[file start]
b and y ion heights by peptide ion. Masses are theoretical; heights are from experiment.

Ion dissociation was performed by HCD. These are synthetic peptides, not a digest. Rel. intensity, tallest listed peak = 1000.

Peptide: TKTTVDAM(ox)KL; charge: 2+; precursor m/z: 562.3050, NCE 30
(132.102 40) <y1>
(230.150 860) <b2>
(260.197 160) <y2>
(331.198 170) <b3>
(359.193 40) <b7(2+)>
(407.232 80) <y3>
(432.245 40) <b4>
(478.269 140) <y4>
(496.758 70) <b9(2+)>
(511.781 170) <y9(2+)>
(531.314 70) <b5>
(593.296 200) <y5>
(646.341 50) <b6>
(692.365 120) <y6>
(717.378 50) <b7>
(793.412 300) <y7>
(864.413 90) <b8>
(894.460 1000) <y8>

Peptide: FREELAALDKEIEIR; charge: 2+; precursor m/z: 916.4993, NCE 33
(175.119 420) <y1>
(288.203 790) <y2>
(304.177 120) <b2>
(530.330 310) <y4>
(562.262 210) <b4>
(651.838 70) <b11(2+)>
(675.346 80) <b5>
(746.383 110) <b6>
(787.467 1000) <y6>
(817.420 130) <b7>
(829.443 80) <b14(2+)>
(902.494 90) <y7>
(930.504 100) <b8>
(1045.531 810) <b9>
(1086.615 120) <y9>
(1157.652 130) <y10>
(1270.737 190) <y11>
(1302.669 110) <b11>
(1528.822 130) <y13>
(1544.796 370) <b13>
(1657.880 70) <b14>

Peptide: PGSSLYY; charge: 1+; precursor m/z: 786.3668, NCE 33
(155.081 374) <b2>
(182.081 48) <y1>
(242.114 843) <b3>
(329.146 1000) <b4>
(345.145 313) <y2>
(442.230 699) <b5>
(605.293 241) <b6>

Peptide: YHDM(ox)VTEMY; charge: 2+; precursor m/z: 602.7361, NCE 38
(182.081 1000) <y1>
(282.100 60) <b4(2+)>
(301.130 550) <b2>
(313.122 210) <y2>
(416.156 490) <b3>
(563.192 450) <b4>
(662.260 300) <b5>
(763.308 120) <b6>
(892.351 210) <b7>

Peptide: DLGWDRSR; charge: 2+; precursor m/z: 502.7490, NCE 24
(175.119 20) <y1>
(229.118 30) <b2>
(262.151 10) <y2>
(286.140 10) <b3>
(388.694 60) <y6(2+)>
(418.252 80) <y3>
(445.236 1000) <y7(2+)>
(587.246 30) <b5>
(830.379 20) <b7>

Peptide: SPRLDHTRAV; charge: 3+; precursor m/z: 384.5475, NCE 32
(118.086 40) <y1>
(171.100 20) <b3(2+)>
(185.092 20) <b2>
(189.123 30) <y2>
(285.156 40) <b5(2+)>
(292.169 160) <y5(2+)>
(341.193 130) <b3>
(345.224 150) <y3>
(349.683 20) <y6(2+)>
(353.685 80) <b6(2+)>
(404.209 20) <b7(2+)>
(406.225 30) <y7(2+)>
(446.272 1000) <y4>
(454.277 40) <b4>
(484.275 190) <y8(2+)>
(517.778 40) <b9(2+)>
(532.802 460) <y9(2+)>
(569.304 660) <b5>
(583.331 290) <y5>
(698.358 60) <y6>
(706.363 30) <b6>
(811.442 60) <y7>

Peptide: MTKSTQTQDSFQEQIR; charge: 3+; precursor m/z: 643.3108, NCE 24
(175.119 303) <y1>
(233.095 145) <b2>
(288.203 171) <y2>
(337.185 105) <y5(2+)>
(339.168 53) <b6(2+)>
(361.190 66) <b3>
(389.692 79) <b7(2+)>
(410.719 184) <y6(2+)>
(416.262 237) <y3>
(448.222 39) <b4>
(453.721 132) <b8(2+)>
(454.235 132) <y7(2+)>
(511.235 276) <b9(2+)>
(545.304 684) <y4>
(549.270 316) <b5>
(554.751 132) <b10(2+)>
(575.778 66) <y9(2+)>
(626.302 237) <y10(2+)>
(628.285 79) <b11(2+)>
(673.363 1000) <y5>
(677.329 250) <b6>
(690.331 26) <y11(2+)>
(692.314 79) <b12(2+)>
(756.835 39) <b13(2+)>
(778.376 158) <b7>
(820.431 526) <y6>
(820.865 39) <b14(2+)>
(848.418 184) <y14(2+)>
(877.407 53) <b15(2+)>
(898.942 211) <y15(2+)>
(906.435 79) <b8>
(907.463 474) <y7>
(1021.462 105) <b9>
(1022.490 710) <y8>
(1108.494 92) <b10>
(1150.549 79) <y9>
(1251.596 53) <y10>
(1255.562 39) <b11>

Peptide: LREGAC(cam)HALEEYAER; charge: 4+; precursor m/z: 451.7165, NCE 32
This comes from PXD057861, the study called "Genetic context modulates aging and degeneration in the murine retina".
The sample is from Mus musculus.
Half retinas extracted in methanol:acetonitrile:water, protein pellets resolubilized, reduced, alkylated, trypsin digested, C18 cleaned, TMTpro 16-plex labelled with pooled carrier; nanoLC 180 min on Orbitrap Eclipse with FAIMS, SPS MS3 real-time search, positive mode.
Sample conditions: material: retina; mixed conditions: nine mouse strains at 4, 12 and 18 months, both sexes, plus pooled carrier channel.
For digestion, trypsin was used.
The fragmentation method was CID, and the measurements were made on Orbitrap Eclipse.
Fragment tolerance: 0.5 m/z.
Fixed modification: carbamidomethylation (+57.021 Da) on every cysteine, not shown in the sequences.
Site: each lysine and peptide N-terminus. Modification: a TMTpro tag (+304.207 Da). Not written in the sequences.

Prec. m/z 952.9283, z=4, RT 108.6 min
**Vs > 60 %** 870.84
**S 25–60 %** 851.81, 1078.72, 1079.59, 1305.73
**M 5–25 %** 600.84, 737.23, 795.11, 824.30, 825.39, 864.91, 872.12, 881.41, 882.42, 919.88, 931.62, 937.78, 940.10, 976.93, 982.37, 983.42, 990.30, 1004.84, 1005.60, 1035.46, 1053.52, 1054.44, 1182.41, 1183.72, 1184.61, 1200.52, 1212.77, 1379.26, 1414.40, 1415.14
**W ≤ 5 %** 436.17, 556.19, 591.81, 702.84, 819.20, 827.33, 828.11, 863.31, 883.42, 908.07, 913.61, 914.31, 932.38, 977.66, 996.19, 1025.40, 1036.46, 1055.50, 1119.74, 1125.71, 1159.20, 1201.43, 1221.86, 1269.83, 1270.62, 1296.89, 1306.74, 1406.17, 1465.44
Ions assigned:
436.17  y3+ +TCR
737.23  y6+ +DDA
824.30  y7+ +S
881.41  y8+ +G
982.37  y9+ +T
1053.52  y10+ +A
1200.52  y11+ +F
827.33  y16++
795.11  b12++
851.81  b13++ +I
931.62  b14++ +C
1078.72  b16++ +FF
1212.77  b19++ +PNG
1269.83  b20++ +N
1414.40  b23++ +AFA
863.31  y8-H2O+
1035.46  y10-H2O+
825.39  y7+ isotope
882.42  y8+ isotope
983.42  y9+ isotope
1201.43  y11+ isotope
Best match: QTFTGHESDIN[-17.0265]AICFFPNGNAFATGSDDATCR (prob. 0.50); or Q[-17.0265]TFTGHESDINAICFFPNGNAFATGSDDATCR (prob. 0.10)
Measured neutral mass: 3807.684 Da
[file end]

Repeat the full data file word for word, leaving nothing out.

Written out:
b and y ion heights by peptide ion. Masses are theoretical; heights are from experiment.

Ion dissociation was performed by HCD. These are synthetic peptides, not a digest. Rel. intensity, tallest listed peak = 1000.

Peptide: TKTTVDAM(ox)KL; charge: 2+; precursor m/z: 562.3050, NCE 30
(132.102 40) <y1>
(230.150 860) <b2>
(260.197 160) <y2>
(331.198 170) <b3>
(359.193 40) <b7(2+)>
(407.232 80) <y3>
(432.245 40) <b4>
(478.269 140) <y4>
(496.758 70) <b9(2+)>
(511.781 170) <y9(2+)>
(531.314 70) <b5>
(593.296 200) <y5>
(646.341 50) <b6>
(692.365 120) <y6>
(717.378 50) <b7>
(793.412 300) <y7>
(864.413 90) <b8>
(894.460 1000) <y8>

Peptide: FREELAALDKEIEIR; charge: 2+; precursor m/z: 916.4993, NCE 33
(175.119 420) <y1>
(288.203 790) <y2>
(304.177 120) <b2>
(530.330 310) <y4>
(562.262 210) <b4>
(651.838 70) <b11(2+)>
(675.346 80) <b5>
(746.383 110) <b6>
(787.467 1000) <y6>
(817.420 130) <b7>
(829.443 80) <b14(2+)>
(902.494 90) <y7>
(930.504 100) <b8>
(1045.531 810) <b9>
(1086.615 120) <y9>
(1157.652 130) <y10>
(1270.737 190) <y11>
(1302.669 110) <b11>
(1528.822 130) <y13>
(1544.796 370) <b13>
(1657.880 70) <b14>

Peptide: PGSSLYY; charge: 1+; precursor m/z: 786.3668, NCE 33
(155.081 374) <b2>
(182.081 48) <y1>
(242.114 843) <b3>
(329.146 1000) <b4>
(345.145 313) <y2>
(442.230 699) <b5>
(605.293 241) <b6>

Peptide: YHDM(ox)VTEMY; charge: 2+; precursor m/z: 602.7361, NCE 38
(182.081 1000) <y1>
(282.100 60) <b4(2+)>
(301.130 550) <b2>
(313.122 210) <y2>
(416.156 490) <b3>
(563.192 450) <b4>
(662.260 300) <b5>
(763.308 120) <b6>
(892.351 210) <b7>

Peptide: DLGWDRSR; charge: 2+; precursor m/z: 502.7490, NCE 24
(175.119 20) <y1>
(229.118 30) <b2>
(262.151 10) <y2>
(286.140 10) <b3>
(388.694 60) <y6(2+)>
(418.252 80) <y3>
(445.236 1000) <y7(2+)>
(587.246 30) <b5>
(830.379 20) <b7>

Peptide: SPRLDHTRAV; charge: 3+; precursor m/z: 384.5475, NCE 32
(118.086 40) <y1>
(171.100 20) <b3(2+)>
(185.092 20) <b2>
(189.123 30) <y2>
(285.156 40) <b5(2+)>
(292.169 160) <y5(2+)>
(341.193 130) <b3>
(345.224 150) <y3>
(349.683 20) <y6(2+)>
(353.685 80) <b6(2+)>
(404.209 20) <b7(2+)>
(406.225 30) <y7(2+)>
(446.272 1000) <y4>
(454.277 40) <b4>
(484.275 190) <y8(2+)>
(517.778 40) <b9(2+)>
(532.802 460) <y9(2+)>
(569.304 660) <b5>
(583.331 290) <y5>
(698.358 60) <y6>
(706.363 30) <b6>
(811.442 60) <y7>

Peptide: MTKSTQTQDSFQEQIR; charge: 3+; precursor m/z: 643.3108, NCE 24
(175.119 303) <y1>
(233.095 145) <b2>
(288.203 171) <y2>
(337.185 105) <y5(2+)>
(339.168 53) <b6(2+)>
(361.190 66) <b3>
(389.692 79) <b7(2+)>
(410.719 184) <y6(2+)>
(416.262 237) <y3>
(448.222 39) <b4>
(453.721 132) <b8(2+)>
(454.235 132) <y7(2+)>
(511.235 276) <b9(2+)>
(545.304 684) <y4>
(549.270 316) <b5>
(554.751 132) <b10(2+)>
(575.778 66) <y9(2+)>
(626.302 237) <y10(2+)>
(628.285 79) <b11(2+)>
(673.363 1000) <y5>
(677.329 250) <b6>
(690.331 26) <y11(2+)>
(692.314 79) <b12(2+)>
(756.835 39) <b13(2+)>
(778.376 158) <b7>
(820.431 526) <y6>
(820.865 39) <b14(2+)>
(848.418 184) <y14(2+)>
(877.407 53) <b15(2+)>
(898.942 211) <y15(2+)>
(906.435 79) <b8>
(907.463 474) <y7>
(1021.462 105) <b9>
(1022.490 710) <y8>
(1108.494 92) <b10>
(1150.549 79) <y9>
(1251.596 53) <y10>
(1255.562 39) <b11>

Peptide: LREGAC(cam)HALEEYAER; charge: 4+; precursor m/z: 451.7165, NCE 32
This comes from PXD057861, the study called "Genetic context modulates aging and degeneration in the murine retina".
The sample is from Mus musculus.
Half retinas extracted in methanol:acetonitrile:water, protein pellets resolubilized, reduced, alkylated, trypsin digested, C18 cleaned, TMTpro 16-plex labelled with pooled carrier; nanoLC 180 min on Orbitrap Eclipse with FAIMS, SPS MS3 real-time search, positive mode.
Sample conditions: material: retina; mixed conditions: nine mouse strains at 4, 12 and 18 months, both sexes, plus pooled carrier channel.
For digestion, trypsin was used.
The fragmentation method was CID, and the measurements were made on Orbitrap Eclipse.
Fragment tolerance: 0.5 m/z.
Fixed modification: carbamidomethylation (+57.021 Da) on every cysteine, not shown in the sequences.
Site: each lysine and peptide N-terminus. Modification: a TMTpro tag (+304.207 Da). Not written in the sequences.

Prec. m/z 952.9283, z=4, RT 108.6 min
**Vs > 60 %** 870.84
**S 25–60 %** 851.81, 1078.72, 1079.59, 1305.73
**M 5–25 %** 600.84, 737.23, 795.11, 824.30, 825.39, 864.91, 872.12, 881.41, 882.42, 919.88, 931.62, 937.78, 940.10, 976.93, 982.37, 983.42, 990.30, 1004.84, 1005.60, 1035.46, 1053.52, 1054.44, 1182.41, 1183.72, 1184.61, 1200.52, 1212.77, 1379.26, 1414.40, 1415.14
**W ≤ 5 %** 436.17, 556.19, 591.81, 702.84, 819.20, 827.33, 828.11, 863.31, 883.42, 908.07, 913.61, 914.31, 932.38, 977.66, 996.19, 1025.40, 1036.46, 1055.50, 1119.74, 1125.71, 1159.20, 1201.43, 1221.86, 1269.83, 1270.62, 1296.89, 1306.74, 1406.17, 1465.44
Ions assigned:
436.17  y3+ +TCR
737.23  y6+ +DDA
824.30  y7+ +S
881.41  y8+ +G
982.37  y9+ +T
1053.52  y10+ +A
1200.52  y11+ +F
827.33  y16++
795.11  b12++
851.81  b13++ +I
931.62  b14++ +C
1078.72  b16++ +FF
1212.77  b19++ +PNG
1269.83  b20++ +N
1414.40  b23++ +AFA
863.31  y8-H2O+
1035.46  y10-H2O+
825.39  y7+ isotope
882.42  y8+ isotope
983.42  y9+ isotope
1201.43  y11+ isotope
Best match: QTFTGHESDIN[-17.0265]AICFFPNGNAFATGSDDATCR (prob. 0.50); or Q[-17.0265]TFTGHESDINAICFFPNGNAFATGSDDATCR (prob. 0.10)
Measured neutral mass: 3807.684 Da